Free Speech or Libel?
The First Amendment, which prohibits the government from abridging freedom of speech or freedom of the press, may lead people to believe they can say or print just about anything. However, there are limits on free speech. You cannot falsely shout fire, or shout anything in a crowded auditorium that would generally cause panic and harm. You cannot threaten the life of the president or incite harm against him. You cannot print libelous information or slander a person. All of these types of speech and other defamatory speech may land you in court, and possibly in jail in some cases.
In recent years, with the advent of social media, and countless bloggers making assertions and giving opinions, protected speech law has faced additional challenges. New case law is being formed every day in our courts regarding free speech as it relates to internet and social media venues.
Moore v. Allen 2009
One measure of libelous speech is whether or not the speech is true. Generally, it has been the case that if something is written that is true, it does not constitute libel or defamation. However, in recent cases, the truth or validity of an assertion no longer can be relied upon to protect your free speech rights. One such defamation case in Minnesota, Moore v. Allen, June, 2009, awarded the plaintiff $60,000 for damages caused by a truthful but damaging remark by blogger John Hoff.
The complaint charges that remarks made by John Hoff caused plaintiff, Jerry Moore to be fired from his job. The remarks were affirmed by the jury to be true, but the fact that John Hoff “intentionally interfered” with Jerry Moore’s employment, resulting in Mr. Moore’s firing, was sufficient to return a verdict of guilty against John Hoff. Furthermore, when a request for a new trial was made, or alternatively for the court to set aside the jury, it was denied and the award was upheld.
The pervasive, widespread use of the internet and social media has increased the likelihood that you may be the victim of defamation at some point in your life. The damage caused by libelous comments and careless, intentionally hurtful dissemination of information may be injurious to you in many ways.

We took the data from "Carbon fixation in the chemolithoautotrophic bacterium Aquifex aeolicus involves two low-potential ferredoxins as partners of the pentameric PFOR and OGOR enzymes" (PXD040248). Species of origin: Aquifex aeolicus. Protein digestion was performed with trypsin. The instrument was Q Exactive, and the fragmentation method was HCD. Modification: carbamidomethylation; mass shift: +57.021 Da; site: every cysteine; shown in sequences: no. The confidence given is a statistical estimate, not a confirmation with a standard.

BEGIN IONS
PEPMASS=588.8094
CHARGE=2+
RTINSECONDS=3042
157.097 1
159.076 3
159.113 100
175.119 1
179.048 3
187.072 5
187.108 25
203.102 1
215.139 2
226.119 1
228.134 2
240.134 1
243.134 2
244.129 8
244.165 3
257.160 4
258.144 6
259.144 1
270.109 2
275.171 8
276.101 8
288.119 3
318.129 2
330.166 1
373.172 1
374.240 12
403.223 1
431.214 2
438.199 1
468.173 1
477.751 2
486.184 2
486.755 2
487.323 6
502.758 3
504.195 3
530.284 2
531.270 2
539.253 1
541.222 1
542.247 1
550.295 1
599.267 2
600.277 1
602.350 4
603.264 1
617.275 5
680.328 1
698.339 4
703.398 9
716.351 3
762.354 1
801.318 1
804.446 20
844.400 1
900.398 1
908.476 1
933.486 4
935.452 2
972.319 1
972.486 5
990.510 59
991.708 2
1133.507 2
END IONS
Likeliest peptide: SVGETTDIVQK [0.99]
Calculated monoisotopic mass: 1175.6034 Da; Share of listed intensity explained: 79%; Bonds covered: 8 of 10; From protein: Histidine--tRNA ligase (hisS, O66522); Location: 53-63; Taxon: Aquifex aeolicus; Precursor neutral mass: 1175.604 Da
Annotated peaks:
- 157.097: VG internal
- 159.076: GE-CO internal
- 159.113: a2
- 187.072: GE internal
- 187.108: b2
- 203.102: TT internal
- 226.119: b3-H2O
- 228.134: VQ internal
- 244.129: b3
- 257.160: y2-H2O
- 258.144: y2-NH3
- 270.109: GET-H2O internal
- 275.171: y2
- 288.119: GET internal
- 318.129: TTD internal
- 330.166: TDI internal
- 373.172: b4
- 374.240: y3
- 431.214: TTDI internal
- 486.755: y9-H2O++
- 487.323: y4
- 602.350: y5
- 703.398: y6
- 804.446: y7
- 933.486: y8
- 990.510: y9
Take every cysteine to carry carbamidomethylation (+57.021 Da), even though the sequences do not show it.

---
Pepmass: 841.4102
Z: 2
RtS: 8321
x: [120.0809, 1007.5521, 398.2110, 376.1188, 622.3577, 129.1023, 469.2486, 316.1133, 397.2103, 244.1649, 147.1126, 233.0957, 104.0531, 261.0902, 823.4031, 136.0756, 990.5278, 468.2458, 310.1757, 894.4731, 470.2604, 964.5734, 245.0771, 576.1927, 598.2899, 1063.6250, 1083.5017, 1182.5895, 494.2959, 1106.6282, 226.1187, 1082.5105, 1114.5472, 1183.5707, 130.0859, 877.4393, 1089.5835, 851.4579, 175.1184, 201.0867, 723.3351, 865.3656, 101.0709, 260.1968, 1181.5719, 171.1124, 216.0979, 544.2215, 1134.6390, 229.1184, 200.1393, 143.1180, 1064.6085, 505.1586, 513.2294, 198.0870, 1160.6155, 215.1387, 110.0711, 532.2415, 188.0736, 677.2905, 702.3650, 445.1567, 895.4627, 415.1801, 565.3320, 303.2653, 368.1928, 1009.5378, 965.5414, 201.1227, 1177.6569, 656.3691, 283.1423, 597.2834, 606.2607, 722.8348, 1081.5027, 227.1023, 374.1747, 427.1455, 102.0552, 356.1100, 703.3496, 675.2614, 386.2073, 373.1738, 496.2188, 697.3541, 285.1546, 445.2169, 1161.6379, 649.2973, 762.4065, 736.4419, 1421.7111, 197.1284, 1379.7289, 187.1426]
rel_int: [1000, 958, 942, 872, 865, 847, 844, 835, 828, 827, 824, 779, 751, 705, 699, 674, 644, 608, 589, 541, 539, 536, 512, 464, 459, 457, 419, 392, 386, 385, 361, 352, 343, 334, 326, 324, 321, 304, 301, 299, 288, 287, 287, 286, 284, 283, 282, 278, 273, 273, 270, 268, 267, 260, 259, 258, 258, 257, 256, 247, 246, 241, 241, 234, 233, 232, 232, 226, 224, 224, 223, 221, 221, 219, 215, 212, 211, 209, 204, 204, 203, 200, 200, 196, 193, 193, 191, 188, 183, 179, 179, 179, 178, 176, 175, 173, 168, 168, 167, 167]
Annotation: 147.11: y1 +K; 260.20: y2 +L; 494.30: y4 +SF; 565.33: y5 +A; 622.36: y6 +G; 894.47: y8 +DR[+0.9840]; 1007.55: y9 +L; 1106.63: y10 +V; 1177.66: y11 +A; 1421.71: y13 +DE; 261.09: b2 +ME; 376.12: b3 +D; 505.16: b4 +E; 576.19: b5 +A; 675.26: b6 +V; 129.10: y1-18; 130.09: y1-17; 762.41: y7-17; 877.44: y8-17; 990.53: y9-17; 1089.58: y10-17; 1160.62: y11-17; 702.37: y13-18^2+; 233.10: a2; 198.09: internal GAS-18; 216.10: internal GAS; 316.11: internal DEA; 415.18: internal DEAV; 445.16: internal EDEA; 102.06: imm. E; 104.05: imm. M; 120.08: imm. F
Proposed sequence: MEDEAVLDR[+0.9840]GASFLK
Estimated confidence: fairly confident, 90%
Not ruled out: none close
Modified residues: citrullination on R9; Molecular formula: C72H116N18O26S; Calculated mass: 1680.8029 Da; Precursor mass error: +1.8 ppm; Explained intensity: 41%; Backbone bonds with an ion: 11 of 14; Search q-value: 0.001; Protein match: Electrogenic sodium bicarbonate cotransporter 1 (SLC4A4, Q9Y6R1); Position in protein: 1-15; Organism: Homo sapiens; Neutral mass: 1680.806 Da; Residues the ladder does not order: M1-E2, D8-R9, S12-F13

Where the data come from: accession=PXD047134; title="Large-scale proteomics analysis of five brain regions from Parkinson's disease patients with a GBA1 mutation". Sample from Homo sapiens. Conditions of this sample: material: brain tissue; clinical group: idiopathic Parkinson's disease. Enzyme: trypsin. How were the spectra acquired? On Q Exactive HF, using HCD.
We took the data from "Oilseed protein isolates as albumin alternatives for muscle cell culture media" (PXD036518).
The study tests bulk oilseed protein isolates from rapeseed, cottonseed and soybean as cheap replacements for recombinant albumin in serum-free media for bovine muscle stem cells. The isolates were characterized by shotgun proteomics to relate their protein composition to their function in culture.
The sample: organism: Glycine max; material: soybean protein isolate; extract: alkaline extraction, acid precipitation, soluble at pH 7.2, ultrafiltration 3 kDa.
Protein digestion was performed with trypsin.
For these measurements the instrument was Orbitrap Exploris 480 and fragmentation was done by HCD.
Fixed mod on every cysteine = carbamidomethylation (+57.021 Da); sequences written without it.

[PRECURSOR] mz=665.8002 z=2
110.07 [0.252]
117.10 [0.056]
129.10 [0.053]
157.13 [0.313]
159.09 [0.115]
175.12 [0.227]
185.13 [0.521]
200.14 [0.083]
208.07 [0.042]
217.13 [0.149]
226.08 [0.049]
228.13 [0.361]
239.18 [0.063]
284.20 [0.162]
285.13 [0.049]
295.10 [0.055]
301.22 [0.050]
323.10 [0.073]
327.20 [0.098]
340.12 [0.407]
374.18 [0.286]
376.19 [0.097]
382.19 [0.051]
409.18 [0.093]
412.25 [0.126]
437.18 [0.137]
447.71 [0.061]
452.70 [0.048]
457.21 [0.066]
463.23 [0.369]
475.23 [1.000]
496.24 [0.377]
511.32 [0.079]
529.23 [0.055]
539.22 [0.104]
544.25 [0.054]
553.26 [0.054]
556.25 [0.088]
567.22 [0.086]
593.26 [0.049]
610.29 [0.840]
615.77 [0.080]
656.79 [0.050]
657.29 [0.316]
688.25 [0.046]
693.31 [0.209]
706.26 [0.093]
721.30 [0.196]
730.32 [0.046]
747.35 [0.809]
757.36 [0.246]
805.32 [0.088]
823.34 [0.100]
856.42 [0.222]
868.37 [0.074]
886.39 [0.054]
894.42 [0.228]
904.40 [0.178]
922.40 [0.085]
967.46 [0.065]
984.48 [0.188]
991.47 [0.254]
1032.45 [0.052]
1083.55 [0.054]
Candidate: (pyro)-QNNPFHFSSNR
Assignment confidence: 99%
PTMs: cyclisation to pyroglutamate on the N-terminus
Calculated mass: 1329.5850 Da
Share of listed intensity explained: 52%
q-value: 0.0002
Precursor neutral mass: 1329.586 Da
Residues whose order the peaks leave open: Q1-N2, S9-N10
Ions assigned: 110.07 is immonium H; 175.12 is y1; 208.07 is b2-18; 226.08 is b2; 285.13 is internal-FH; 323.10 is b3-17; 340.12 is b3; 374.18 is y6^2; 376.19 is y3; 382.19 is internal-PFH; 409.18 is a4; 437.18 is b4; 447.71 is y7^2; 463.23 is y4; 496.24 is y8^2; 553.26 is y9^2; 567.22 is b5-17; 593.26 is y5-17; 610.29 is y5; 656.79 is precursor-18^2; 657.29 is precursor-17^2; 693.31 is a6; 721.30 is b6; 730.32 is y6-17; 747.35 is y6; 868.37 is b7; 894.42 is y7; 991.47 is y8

The integration of social media links on websites and blogs makes it easy to quickly share information worldwide. When someone wants to share information from a blog, they can just hit the “share” button and over 750 million Facebook users will have access to the shared information. Social media linking happens quickly and without thought. People think they are anonymous so they are not afraid to say things that they might not normally share.
If you believe you have been the victim of internet libel, or have been mentioned in a blog or online forum in terms that could damage your reputation, you should seek legal counsel.
Seek Legal Remedy
Lost employment opportunities, damage to your business, loss of trust, being fired from a job, losing income and emotional distress are some of the injuries that you may have suffered due to defamation on social media. It is not just your neighbor that hears and gossips about you anymore, but rather the whole internet community. Employers frequently search the internet for information about prospective employees. Lenders, clients, business associates and even people you are dating, may search on line for information about you. A harmful, libelous article or commentary on your character or activities may be devastating to your life.
If you have been injured by the propagation of lies and hurtful defamatory remarks made online, don’t hesitate to talk with a lawyer to find out if you have a case. You may be entitled to a legal remedy.